From “No Two of Us Are Alike — Even Identical Twins: Pinpointing Genetic Determinants of Schizophrenia”, (ScienceDaily, March 28, 2011) we learn
Singh looked at about one million markers of identical twins (and their two parents) where only one twin had schizophrenia. “The most informative feature of schizophrenia is that it sometimes runs in the family. So, for example, the risk of developing schizophrenia is much higher if your brother, sister, mother or father have the disease,” says Singh, noting in the general population about one percent have schizophrenia. “We started with the belief that monozygotic twins are genetically identical, so if one member of identical twins has schizophrenia, then the risk for the other twin should be 100 percent, if it’s all due to genes. However, studies over the years have shown that the risk of the disease in both twins is only 50 percent.” That means either the twins are genetically not identical or the familial disease involves non-genetic (random) effects.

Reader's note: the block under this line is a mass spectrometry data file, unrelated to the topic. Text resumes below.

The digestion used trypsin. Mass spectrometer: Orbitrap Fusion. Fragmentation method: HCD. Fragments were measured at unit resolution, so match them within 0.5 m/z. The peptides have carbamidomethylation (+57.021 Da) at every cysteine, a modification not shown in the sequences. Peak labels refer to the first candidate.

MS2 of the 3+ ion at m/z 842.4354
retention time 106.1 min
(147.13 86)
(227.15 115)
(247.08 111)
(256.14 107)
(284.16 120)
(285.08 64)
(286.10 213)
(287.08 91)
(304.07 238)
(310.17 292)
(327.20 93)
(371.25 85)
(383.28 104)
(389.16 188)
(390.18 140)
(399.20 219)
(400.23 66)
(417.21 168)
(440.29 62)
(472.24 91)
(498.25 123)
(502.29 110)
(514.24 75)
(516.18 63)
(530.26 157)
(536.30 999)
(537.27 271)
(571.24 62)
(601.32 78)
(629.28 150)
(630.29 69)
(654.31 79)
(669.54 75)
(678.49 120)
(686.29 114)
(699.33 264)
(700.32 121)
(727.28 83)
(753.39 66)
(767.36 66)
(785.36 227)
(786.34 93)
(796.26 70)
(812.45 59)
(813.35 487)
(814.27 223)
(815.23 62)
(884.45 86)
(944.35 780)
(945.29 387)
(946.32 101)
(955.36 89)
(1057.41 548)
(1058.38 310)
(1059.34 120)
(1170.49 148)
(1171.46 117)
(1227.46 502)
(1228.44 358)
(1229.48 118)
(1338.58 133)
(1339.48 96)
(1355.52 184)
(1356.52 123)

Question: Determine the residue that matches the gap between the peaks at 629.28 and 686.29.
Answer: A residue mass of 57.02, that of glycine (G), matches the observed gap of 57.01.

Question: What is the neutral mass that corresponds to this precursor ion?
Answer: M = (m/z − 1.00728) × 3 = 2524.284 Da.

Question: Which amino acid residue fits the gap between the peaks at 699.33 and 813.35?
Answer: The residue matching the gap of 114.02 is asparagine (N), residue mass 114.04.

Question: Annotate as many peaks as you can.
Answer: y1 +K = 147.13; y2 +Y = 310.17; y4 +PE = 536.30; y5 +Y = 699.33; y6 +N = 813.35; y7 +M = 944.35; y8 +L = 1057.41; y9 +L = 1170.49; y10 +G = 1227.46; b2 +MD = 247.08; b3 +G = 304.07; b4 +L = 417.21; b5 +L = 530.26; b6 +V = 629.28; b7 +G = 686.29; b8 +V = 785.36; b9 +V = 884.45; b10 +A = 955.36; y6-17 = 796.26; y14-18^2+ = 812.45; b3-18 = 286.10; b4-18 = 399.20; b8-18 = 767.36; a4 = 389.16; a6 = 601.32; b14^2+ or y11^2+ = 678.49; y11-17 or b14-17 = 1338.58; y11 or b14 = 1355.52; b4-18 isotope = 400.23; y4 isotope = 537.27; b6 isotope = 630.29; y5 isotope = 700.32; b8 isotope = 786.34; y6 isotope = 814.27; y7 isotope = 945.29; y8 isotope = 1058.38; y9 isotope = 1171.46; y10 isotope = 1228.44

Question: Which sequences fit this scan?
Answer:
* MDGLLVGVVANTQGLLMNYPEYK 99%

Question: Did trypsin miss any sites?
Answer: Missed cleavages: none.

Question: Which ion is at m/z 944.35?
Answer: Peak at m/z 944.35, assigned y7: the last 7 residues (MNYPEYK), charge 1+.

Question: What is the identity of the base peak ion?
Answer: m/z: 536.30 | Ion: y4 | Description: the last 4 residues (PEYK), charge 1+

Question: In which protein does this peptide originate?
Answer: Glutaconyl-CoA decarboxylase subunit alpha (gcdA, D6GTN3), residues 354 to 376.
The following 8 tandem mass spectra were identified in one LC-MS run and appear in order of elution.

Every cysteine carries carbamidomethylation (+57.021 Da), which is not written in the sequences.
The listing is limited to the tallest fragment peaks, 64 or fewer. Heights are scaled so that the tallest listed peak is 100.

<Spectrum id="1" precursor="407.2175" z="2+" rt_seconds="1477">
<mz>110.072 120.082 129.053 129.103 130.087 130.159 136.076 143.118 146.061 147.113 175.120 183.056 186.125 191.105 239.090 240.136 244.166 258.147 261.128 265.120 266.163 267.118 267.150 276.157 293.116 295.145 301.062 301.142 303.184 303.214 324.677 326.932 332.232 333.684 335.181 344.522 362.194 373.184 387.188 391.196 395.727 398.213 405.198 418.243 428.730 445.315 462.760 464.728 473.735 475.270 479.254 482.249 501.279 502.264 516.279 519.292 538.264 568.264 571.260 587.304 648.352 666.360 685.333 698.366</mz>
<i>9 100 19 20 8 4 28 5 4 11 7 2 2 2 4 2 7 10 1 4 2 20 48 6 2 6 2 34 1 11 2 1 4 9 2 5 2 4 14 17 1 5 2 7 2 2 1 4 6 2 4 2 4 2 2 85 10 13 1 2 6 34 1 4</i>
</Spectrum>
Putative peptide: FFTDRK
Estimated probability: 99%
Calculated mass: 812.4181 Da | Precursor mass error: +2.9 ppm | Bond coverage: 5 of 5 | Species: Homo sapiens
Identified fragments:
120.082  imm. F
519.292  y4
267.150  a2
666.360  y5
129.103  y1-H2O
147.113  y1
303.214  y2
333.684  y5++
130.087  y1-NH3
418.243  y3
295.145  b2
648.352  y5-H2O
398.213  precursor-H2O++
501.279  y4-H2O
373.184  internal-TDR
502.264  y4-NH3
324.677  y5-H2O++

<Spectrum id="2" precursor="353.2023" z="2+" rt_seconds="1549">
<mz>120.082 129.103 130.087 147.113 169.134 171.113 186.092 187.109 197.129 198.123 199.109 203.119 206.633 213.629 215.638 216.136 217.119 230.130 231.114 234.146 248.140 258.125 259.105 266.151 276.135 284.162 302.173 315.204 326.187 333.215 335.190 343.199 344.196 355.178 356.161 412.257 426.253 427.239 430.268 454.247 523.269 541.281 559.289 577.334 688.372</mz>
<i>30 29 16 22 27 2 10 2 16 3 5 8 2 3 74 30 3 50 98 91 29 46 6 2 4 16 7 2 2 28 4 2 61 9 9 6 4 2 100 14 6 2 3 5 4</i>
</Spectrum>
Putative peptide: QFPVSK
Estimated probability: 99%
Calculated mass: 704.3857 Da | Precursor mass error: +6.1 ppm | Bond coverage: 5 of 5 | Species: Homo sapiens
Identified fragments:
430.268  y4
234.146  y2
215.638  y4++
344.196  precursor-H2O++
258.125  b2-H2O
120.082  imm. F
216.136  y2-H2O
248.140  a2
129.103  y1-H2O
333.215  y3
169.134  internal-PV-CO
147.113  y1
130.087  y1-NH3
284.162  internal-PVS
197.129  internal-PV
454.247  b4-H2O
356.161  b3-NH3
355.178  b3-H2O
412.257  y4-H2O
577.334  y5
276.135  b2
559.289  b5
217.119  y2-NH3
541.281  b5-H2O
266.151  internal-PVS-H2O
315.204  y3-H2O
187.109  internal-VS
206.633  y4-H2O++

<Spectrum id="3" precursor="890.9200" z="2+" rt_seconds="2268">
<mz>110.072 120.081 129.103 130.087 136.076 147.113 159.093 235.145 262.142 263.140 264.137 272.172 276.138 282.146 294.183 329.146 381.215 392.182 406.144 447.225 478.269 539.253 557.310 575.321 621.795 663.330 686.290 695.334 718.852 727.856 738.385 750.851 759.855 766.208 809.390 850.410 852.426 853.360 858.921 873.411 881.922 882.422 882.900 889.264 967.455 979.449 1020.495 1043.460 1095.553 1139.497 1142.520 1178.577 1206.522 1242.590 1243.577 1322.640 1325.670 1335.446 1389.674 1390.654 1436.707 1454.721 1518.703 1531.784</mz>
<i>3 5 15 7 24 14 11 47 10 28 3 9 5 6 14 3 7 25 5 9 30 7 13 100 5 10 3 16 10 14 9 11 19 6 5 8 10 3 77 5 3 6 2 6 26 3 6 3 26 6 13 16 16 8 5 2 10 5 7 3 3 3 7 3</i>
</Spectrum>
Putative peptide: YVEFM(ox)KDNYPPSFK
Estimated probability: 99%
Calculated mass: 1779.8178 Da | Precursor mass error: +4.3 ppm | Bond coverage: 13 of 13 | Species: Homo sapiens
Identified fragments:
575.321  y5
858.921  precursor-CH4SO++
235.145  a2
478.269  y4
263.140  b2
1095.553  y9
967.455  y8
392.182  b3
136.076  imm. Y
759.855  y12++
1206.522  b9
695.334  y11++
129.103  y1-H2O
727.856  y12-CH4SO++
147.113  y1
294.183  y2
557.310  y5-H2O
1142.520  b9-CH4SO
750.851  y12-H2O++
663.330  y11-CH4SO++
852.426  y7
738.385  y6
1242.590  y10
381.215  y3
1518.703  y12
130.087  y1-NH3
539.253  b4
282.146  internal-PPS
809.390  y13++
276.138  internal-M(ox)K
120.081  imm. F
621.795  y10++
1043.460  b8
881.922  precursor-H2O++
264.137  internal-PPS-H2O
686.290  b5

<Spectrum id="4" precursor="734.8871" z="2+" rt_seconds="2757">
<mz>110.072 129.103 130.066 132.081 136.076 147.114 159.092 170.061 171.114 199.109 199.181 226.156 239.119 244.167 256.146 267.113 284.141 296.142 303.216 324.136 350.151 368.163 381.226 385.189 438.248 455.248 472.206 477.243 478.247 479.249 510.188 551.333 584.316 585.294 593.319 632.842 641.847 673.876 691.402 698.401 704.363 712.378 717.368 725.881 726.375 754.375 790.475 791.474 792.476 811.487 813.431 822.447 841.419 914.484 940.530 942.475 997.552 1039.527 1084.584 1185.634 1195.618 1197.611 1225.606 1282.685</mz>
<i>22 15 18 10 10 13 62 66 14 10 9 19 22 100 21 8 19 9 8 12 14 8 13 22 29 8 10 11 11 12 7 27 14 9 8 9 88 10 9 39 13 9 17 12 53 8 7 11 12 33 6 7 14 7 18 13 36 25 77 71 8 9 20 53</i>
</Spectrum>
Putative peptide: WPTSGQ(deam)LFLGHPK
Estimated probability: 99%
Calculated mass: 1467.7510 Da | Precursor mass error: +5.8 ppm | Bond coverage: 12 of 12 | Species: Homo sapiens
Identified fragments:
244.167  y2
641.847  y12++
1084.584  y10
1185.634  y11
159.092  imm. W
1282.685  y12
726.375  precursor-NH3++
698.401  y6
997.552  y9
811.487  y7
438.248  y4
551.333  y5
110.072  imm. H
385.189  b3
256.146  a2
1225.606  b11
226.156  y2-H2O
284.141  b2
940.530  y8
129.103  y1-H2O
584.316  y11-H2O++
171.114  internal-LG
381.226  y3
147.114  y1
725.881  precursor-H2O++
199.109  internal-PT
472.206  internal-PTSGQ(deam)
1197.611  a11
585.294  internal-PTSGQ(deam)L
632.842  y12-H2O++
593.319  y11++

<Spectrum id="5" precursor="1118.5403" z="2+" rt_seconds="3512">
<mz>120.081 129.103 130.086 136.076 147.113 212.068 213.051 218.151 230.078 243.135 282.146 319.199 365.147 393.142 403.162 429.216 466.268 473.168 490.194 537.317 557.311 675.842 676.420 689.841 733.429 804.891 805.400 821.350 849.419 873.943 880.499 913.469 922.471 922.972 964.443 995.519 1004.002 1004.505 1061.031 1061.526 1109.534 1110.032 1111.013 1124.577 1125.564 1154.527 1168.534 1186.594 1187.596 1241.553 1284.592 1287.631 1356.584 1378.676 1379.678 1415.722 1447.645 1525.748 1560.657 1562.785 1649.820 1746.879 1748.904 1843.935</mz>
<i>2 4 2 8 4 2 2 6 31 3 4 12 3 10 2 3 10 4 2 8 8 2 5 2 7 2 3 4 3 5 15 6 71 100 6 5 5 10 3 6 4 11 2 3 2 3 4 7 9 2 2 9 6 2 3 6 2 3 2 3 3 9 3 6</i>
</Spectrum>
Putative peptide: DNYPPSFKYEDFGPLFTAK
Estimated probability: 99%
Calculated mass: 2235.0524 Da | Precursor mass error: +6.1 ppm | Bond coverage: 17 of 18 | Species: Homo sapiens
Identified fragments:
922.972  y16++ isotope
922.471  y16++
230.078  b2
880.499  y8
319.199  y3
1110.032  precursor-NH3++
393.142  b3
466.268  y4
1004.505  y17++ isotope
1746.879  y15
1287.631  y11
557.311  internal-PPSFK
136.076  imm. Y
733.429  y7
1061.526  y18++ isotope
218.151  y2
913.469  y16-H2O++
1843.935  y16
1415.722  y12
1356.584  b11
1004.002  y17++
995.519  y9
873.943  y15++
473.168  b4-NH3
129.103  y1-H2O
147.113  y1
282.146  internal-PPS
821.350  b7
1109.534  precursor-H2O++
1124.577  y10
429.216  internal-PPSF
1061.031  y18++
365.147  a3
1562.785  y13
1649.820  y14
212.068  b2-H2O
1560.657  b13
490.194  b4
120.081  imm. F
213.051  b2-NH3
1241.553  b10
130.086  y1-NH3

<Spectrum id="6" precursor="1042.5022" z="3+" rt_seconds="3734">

Singh and his team have now demonstrated that the monozygotic twins are not genetically identical.
The part I find curious is, “We started with the belief that monozygotic twins are genetically identical, so if one member of identical twins has schizophrenia, then the risk for the other twin should be 100 percent, if it’s all due to genes.” Well, a survey of group homes serving people with mental disorders could have established early in the game that 100% of monozygotic twins did not share the disease, and thus ended the discussion over identican-ness. So we could simply have started with the assumption on which Dr. Singh has now ably provided us with information.
One thing that Mario Beauregard and I pointed out in The Spiritual Brain is that, in a given dyad, there is generally a dominant and a less dominant twin. This fact alone will likely lead to non-shared developments.
See also: Identical twins: The differences explored
Identical twins does not mean identical minds